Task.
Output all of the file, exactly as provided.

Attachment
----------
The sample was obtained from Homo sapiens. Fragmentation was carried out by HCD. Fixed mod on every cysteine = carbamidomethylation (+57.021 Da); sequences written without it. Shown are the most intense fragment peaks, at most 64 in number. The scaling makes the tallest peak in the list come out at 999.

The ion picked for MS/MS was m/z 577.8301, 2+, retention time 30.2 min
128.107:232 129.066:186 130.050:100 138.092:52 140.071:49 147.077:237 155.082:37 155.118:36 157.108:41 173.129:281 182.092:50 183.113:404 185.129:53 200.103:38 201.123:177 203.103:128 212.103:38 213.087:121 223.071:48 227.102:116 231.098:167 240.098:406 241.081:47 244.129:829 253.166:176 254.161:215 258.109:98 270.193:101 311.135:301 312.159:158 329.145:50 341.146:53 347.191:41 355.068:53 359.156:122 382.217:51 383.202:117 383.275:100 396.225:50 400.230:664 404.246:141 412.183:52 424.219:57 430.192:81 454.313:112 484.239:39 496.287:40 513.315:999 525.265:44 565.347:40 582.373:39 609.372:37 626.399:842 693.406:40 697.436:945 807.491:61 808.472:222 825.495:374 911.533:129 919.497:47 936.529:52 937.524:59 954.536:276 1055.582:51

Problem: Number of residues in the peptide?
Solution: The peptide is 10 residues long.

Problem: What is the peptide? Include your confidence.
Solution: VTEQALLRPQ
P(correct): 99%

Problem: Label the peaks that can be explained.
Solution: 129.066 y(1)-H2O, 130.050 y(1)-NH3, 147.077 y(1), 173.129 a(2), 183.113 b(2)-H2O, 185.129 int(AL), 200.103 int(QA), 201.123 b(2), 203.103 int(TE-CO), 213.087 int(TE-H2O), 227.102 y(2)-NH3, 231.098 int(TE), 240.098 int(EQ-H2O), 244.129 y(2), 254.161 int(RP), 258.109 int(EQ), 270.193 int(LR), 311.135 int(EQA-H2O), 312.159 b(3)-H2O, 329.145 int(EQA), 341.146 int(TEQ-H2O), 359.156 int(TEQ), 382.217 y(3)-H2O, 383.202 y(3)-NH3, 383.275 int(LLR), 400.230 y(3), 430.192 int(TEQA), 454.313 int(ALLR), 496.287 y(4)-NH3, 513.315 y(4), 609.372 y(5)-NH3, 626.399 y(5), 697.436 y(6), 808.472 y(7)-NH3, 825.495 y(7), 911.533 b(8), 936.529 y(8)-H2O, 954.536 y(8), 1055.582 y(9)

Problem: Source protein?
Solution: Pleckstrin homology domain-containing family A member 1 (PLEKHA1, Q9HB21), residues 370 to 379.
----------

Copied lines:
The sample was obtained from Homo sapiens. Fragmentation was carried out by HCD. Fixed mod on every cysteine = carbamidomethylation (+57.021 Da); sequences written without it. Shown are the most intense fragment peaks, at most 64 in number. The scaling makes the tallest peak in the list come out at 999.

The ion picked for MS/MS was m/z 577.8301, 2+, retention time 30.2 min
128.107:232 129.066:186 130.050:100 138.092:52 140.071:49 147.077:237 155.082:37 155.118:36 157.108:41 173.129:281 182.092:50 183.113:404 185.129:53 200.103:38 201.123:177 203.103:128 212.103:38 213.087:121 223.071:48 227.102:116 231.098:167 240.098:406 241.081:47 244.129:829 253.166:176 254.161:215 258.109:98 270.193:101 311.135:301 312.159:158 329.145:50 341.146:53 347.191:41 355.068:53 359.156:122 382.217:51 383.202:117 383.275:100 396.225:50 400.230:664 404.246:141 412.183:52 424.219:57 430.192:81 454.313:112 484.239:39 496.287:40 513.315:999 525.265:44 565.347:40 582.373:39 609.372:37 626.399:842 693.406:40 697.436:945 807.491:61 808.472:222 825.495:374 911.533:129 919.497:47 936.529:52 937.524:59 954.536:276 1055.582:51

Problem: Number of residues in the peptide?
Solution: The peptide is 10 residues long.

Problem: What is the peptide? Include your confidence.
Solution: VTEQALLRPQ
P(correct): 99%

Problem: Label the peaks that can be explained.
Solution: 129.066 y(1)-H2O, 130.050 y(1)-NH3, 147.077 y(1), 173.129 a(2), 183.113 b(2)-H2O, 185.129 int(AL), 200.103 int(QA), 201.123 b(2), 203.103 int(TE-CO), 213.087 int(TE-H2O), 227.102 y(2)-NH3, 231.098 int(TE), 240.098 int(EQ-H2O), 244.129 y(2), 254.161 int(RP), 258.109 int(EQ), 270.193 int(LR), 311.135 int(EQA-H2O), 312.159 b(3)-H2O, 329.145 int(EQA), 341.146 int(TEQ-H2O), 359.156 int(TEQ), 382.217 y(3)-H2O, 383.202 y(3)-NH3, 383.275 int(LLR), 400.230 y(3), 430.192 int(TEQA), 454.313 int(ALLR), 496.287 y(4)-NH3, 513.315 y(4), 609.372 y(5)-NH3, 626.399 y(5), 697.436 y(6), 808.472 y(7)-NH3, 825.495 y(7), 911.533 b(8), 936.529 y(8)-H2O, 954.536 y(8), 1055.582 y(9)

Problem: Source protein?
Solution: Pleckstrin homology domain-containing family A member 1 (PLEKHA1, Q9HB21), residues 370 to 379.